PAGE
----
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The Mass Media

The Mass Media

The Mass Media

‘First Real UMB Boat’ To Be Built

The UMass Boston fleet
The Hurricane, with the John F. Looney Jr. in front of it. – Photo by Kory Vergets
The UMass Boston fleet

As many programs and projects at UMass Boston struggle to sink or swim due to budget cutbacks, one is managing to stay afloat: a plan to build a new boat to replace the aging trawler-style one the University currently leases.

“It’s one of those things that everybody raises their eyebrow at,” says David MacKenzie, vice chancellor of administration and finance, adding that it won’t have a negative impact on the budget.

Chris Sweeney, director of the Division of Marine Operations, says it’s a “self-funding proposition” with “no capital outlay” from the university. The project would put Marine Operations in debt for close to ten years, starting this year. Costs are projected to rise into the $800,000 to $900,000 range. Marine Operations will be looking towards fundraising and applying for grants and loan packages to help offset costs.

“It’s a hard time to be talking up a new boat,” says Sweeney. “People tend to think it’s frivolous, and it’s not. It’s part of our long-range plans.”

Administration officials cite several reasons in support of acquiring of “the first real UMass Boston boat,” tentatively called the Columbia Point.

The Division of Marine Operations, created in 1990, has grown almost ten percent per year “both in the size of its facilities and the services provided with demand now exceeding capacity,” according to a proposal obtained by The Mass Media. The proposal argues that, “In order to keep up with the growing demand and changing conditions of our market, [Division of Marine Operations] is looking to obtain a new vessel.”

The current boat, the thirty-six year old Hurricane, is leased to UMass Boston from the Thompson Island Outward Bound Education Center. The proposal contains many complaints about the Hurricane, including its fishing boat-like layout (it was designed by a fisherman) that’s “not conducive for entertaining or indoor learning,” Coast Guard-required inspections which lead to repairs costing nearly $20,000 a year, and outdated technology. Because of deteriorating conditions, operations have had to be scaled back.

Another complaint is that the “floating classroom” can only hold 48 passengers, while the Columbia Point will supposedly have capacity for 110. Four thousand people a year get taken out on the Hurricane, Sweeney says. He hopes to double it.

The only other boat, the John F. Looney Jr., while “a wonderful compliment to our in-shore fleet,” and good for small school groups, “is not suitable for long-range work such as a whale watches due to her mechanical limitations.”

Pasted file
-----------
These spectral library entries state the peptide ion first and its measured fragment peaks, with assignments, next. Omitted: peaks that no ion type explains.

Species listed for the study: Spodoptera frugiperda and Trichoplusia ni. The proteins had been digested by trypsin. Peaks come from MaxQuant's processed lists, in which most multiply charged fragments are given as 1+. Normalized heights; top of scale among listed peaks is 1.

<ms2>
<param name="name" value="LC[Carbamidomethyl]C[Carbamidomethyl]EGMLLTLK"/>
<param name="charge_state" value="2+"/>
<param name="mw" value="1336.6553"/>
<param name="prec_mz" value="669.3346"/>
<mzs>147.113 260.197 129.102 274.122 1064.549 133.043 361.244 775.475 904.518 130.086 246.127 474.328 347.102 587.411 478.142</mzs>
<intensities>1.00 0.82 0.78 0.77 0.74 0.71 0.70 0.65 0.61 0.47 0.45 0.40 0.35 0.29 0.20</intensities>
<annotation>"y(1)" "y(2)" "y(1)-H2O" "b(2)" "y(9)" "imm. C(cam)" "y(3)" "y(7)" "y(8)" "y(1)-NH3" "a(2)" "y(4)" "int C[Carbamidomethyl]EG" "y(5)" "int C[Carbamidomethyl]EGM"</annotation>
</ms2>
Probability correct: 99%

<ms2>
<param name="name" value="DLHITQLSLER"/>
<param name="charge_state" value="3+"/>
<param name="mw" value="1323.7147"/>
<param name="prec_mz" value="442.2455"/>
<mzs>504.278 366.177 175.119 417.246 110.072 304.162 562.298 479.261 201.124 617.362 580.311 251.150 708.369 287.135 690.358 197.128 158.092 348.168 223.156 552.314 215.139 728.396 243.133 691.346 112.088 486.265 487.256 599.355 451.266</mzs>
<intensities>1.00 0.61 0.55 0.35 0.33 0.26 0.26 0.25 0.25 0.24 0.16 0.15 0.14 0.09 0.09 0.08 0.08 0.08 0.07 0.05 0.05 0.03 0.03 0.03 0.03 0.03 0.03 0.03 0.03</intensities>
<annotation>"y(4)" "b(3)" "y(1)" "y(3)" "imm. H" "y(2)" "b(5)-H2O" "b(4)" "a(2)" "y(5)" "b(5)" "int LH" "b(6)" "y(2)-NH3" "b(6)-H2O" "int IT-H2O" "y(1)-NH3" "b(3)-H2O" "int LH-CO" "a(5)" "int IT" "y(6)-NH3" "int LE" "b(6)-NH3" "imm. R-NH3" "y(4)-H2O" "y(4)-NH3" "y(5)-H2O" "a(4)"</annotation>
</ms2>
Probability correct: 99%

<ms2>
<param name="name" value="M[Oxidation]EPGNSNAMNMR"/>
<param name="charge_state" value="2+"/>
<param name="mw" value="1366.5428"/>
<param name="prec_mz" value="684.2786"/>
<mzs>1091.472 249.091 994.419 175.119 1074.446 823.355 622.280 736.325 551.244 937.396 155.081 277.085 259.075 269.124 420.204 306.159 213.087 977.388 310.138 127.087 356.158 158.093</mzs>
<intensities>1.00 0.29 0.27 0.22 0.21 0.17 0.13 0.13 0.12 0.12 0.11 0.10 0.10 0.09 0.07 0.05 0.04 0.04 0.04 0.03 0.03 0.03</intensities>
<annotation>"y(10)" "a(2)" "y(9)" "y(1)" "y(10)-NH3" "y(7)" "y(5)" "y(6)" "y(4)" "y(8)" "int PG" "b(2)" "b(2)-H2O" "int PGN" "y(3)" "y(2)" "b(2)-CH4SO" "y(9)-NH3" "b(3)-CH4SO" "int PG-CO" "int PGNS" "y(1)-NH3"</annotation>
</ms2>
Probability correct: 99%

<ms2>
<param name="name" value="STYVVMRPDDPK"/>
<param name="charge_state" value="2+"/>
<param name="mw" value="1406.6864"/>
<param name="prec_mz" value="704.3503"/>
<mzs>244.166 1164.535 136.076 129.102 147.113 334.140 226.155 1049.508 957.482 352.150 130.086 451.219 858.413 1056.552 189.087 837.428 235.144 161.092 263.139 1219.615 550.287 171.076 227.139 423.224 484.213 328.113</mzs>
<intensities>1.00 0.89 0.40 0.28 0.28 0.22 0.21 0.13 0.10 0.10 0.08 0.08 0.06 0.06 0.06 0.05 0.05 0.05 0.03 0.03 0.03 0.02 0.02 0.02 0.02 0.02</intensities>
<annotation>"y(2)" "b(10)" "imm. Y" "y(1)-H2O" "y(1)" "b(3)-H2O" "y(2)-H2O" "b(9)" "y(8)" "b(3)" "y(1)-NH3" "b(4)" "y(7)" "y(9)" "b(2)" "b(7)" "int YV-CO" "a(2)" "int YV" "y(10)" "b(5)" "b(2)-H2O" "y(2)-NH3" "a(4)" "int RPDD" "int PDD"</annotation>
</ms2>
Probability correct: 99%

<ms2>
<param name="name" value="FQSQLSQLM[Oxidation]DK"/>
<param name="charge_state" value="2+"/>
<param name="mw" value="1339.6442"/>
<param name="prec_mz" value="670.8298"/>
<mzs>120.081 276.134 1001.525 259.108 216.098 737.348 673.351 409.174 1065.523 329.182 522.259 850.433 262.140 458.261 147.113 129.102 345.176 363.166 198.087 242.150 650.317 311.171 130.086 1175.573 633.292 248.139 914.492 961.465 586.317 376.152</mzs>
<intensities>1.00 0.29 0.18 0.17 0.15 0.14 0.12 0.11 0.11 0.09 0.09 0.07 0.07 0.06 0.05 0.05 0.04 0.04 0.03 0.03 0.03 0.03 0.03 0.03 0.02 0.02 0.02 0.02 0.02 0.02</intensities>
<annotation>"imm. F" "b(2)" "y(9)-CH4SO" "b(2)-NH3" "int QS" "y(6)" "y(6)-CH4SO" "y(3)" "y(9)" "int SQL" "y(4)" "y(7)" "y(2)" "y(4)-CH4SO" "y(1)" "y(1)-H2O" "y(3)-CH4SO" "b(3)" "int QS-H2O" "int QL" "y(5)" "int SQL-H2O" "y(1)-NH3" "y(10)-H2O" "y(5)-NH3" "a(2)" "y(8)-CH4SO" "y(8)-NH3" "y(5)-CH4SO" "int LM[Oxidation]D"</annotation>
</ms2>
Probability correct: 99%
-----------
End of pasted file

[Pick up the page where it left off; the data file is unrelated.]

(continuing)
Marine Operations is also hoping to make the Columbia Point an environmentally friendly boat, using recycled lumber, and a bio-diesel propulsion engine. “We’ve got reports [the engine] has low wear and tear,” Sweeney said on the feasibility of using bio-diesel, adding that it apparently “smells like French fries out of the exhaust pipe.”

The Columbia Point is expected to be online by the early summer of next year, just in time for the Democratic National Convention when it comes to Boston. “We can anticipate some involvement of our fleet,” the proposal states, adding that “opportunities for fundraising and showcasing University facilities” could amount to as much as $3,000.

Included in the proposal’s market analysis section is the fact that there isn’t “one major player in the on-water education field in and around Boston Harbor.”

“Presently, colleges and universities in the Boston area look to places as far off as Woods Hole Oceanographic Institute on Cape Cod to satisfy their on-water programming,” it says. “This leaves the door wide open for a state-of-the-art vessel equipped to serve as a teaching platform. A well-conceived marketing campaign targeted at the area’s wealth of institutes of learning, including middle schools, high schools, colleges and universities could potentially bring a wealth of business to a vessel of this type.”

Due to budget cutbacks, the one program that served kindergarten through twelfth grade and provided educational harbor cruises, Harbor Explorations has been eliminated, leaving an educational void the new boat could fill.

Another harbor program which came close to getting cut was UMass Boston’s Sailing Program, which provides sailing opportunities to alumni, staff, faculty, and students. After a letter-writing campaign materialized in support of the program, a final budget report from Chancellor Gora stated that Athletic Director Charlie Titus said the department could absorb the cuts.

Tom Walsh, sail master for the sailing program, says he met with Chancellor Jo Ann Gora, the provost, various vice chancellors, and student leaders. “The outcome of the meeting was that the athletic director stated that we would keep the sailing program but we were going to have to find ways to increase our revenues.”

“The mission of the sailing program is to provide recreational activity to UMB students, and we’re willing to work however we can to make sure students have that access because they already paid for it,” he said.

The program will be looking at creative ways and outside sources, says Walsh. The program has already reduced expenses by using donated boats. A new boat hasn’t been bought in twenty years.

The University has to “maintain a presence in the harbor,” says Vice Chancellor MacKenzie, who also co-chaired the CURE Committee. “We’re very much a part of the Boston Harbor. We want UMass Boston to be part of the marine and island experience.”

Marine Operations’ new boat is still in the design stages, with no final drawing as of yet.

“We’re not really connected to the ocean, in this ideal location,” says Sweeney. “My goal is to get everyone out on the water.”